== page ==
Writer: Daniel Kehlmann
Translator: Christopher Hampton
Director: Laurence Boswell
Reviewer: Claire Hayes
The Ustinov Studio, under artistic director Laurence Boswell, has garnered a well-deserved reputation for unearthing significant international works to present to a British audience – and then attracting top-flight actors to appear in them. Productions like The Father, with Kenneth Cranham in the lead role, have transferred to London’s West End and beyond. And yet, there’s still been a noticeable buzz, in anticipation of Academy Award Winner F Murray Abraham’s appearance in Daniel Kehlmann’s comedy The Mentor.
Kehlmann is a literary phenomenon in Germany, particularly renowned for his novel Die Vermessung der Welt (Measuring the World), but this is the first time one of his plays, translated with a sure and light touch by Christopher Hampton, has been performed outside his native land.
Abraham plays Benjamin Rubin, an embittered writer who presented his seminal work to the world aged 24 – and has been in slow decline ever since. Having dabbled in novels and screenplays to cover the cost of homes and ex-wives, he’s now accepted the fee of 10,000 Euros from a cultural foundation to mentor young prodigy Martin Wegner (Daniel Weyman). But, from the outset, this isn’t a harmonious relationship; Rubin swiftly discovers his mentee, described as ‘the voice of his generation’, far from feeling honoured, is being paid at the same rate.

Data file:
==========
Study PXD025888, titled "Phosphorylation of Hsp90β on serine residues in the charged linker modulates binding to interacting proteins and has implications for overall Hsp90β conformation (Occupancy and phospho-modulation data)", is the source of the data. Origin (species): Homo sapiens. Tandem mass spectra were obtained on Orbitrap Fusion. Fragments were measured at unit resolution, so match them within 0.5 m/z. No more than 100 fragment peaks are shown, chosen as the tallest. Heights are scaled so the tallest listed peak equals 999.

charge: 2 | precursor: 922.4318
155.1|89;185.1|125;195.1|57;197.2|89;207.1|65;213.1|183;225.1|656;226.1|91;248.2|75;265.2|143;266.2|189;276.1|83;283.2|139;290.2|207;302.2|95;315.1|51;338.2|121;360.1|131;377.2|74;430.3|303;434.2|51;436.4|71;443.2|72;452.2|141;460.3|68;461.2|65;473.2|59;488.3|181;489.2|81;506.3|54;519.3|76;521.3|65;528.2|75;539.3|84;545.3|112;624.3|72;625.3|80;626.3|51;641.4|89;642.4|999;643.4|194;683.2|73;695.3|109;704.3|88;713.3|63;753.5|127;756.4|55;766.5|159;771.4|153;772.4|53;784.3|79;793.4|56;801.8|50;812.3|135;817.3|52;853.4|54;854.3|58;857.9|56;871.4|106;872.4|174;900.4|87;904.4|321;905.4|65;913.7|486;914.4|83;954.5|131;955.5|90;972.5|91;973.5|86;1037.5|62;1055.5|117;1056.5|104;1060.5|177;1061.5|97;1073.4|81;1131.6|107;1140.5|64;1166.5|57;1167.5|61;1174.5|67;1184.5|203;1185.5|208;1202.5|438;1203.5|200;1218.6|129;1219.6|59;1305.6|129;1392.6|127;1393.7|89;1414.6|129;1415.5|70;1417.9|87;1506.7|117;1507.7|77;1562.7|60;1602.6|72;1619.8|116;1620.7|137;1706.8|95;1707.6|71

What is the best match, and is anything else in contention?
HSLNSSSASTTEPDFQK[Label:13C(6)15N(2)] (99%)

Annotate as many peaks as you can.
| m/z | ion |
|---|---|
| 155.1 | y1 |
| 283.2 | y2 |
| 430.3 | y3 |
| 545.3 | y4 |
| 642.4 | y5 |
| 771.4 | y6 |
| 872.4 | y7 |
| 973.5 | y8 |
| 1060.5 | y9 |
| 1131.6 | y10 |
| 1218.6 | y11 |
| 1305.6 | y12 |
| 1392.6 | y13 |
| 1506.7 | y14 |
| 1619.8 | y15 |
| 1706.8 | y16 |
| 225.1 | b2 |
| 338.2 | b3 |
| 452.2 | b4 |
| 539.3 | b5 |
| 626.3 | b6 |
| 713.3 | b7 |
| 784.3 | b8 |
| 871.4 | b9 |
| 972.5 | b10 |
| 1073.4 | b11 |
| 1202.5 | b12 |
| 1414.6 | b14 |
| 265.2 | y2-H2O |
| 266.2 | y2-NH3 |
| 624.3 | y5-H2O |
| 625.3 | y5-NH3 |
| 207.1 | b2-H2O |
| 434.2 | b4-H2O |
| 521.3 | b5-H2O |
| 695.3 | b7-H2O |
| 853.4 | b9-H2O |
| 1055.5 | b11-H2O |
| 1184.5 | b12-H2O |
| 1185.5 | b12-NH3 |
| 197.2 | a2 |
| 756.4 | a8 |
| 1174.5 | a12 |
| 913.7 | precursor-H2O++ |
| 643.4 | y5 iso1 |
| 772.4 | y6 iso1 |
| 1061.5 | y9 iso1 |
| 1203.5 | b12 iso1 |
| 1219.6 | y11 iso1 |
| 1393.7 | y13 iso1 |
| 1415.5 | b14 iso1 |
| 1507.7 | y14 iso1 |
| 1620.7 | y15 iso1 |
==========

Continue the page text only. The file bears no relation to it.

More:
Unlike his character, Abraham’s portrayal comes from an artist at the top of his game; full of depth and nuance with the subtlest of comic delivery. Rubin heaps demands – more pillows, Speyside malt, no television – on the foundation’s representative Erwin Rudicek (Jonathan Cullen) as though he were a waiter, before demolishing the basis of Wegner’s work and setting his sights on the writer’s successful art historian wife, Gina (Naomi Frederick).
Abraham’s performance is matched by the rest of the cast, with Weyman and Frederick the epitome of a golden young couple – all light colours and chic accessories, in contrast with Rubin’s wardrobe of black – until Rubin throws a critical grenade in their path and uncovers the fault lines beneath the smooth exterior. Cullen’s Rudicek is a painfully convincing exploration of compromise, as a failed artist turned administrator, whose heart lies elsewhere.
Polly Sullivan’s light and shade design suggests a bucolic retreat, complete with flowering blossom, but the insistent chorus of frogs in the pond is an early indication that this is far from a haven of tranquillity.
There are obvious comparisons with Abraham’s film role as Salieri in Amadeus, although it’s unclear whether Wegner’s talent soars anywhere close to the genius of Mozart or is nothing more than pretentious drivel. As with Plastic, first play in the Ustinov’s season, The Mentor raises questions of life, art and ego; who sits as judge over artistic value in any endeavour? How much comes down to self-belief? At one stage, Gina tells her crestfallen husband, ‘even if he’s right, he won’t stay right’.
Of the two plays, it’s Plastic that examines the subject with greater complexity, but there are witty layers of challenging ambiguity to savour in The Mentor, too; does Wegner ever go on to award-winning heights, or is this, like so much, an illusion? Discover for yourself in this second accomplished and unmissable work in the Ustinov’s outstanding 2017 German season.
Runs until 6 May 2017 | Image: